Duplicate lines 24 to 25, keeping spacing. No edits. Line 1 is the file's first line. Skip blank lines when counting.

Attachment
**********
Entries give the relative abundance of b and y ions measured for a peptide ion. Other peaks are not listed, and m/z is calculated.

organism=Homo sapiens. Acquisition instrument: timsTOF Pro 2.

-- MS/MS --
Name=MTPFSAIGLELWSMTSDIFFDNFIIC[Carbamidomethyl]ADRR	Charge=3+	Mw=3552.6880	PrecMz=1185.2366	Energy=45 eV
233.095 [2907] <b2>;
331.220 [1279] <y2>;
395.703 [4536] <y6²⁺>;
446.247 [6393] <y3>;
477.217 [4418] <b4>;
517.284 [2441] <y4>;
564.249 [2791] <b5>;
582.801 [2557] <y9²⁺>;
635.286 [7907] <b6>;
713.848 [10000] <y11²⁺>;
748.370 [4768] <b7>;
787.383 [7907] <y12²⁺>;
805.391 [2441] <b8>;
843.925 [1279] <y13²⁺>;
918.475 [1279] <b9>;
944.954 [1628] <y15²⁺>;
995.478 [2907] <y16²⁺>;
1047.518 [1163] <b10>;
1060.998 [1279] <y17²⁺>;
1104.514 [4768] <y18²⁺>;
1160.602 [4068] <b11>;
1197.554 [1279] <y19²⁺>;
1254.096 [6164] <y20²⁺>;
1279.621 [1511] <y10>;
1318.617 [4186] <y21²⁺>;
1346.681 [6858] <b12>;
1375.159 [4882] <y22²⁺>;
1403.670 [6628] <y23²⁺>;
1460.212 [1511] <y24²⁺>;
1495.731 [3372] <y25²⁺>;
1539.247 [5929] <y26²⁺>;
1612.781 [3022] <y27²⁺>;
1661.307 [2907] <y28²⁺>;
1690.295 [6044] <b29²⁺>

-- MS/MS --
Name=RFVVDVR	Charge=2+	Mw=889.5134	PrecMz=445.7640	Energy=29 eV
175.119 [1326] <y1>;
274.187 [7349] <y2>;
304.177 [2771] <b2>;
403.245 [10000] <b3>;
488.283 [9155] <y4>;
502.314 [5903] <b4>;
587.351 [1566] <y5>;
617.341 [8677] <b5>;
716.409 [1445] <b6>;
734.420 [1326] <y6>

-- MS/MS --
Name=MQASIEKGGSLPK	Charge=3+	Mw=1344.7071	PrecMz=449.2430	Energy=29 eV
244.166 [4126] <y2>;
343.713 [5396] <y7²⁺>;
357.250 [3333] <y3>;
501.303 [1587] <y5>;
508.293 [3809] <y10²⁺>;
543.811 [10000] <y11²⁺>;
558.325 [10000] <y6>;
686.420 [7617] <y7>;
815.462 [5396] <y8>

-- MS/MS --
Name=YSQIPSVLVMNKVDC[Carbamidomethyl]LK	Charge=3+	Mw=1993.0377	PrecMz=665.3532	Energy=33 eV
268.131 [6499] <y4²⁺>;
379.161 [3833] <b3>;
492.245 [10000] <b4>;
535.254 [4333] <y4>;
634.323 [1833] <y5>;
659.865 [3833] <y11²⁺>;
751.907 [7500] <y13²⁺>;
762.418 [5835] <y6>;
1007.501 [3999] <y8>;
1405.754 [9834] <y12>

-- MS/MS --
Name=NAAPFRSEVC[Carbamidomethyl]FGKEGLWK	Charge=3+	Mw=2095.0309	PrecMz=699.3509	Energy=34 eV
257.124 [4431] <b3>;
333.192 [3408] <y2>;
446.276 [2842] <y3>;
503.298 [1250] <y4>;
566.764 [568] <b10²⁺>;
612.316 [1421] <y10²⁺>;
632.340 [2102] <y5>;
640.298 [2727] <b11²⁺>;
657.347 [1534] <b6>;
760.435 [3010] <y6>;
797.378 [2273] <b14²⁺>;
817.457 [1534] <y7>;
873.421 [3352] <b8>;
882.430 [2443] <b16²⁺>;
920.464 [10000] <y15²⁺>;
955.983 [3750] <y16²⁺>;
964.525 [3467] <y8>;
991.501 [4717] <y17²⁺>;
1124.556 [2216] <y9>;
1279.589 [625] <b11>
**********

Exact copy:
1104.514 [4768] <y18²⁺>;
1160.602 [4068] <b11>;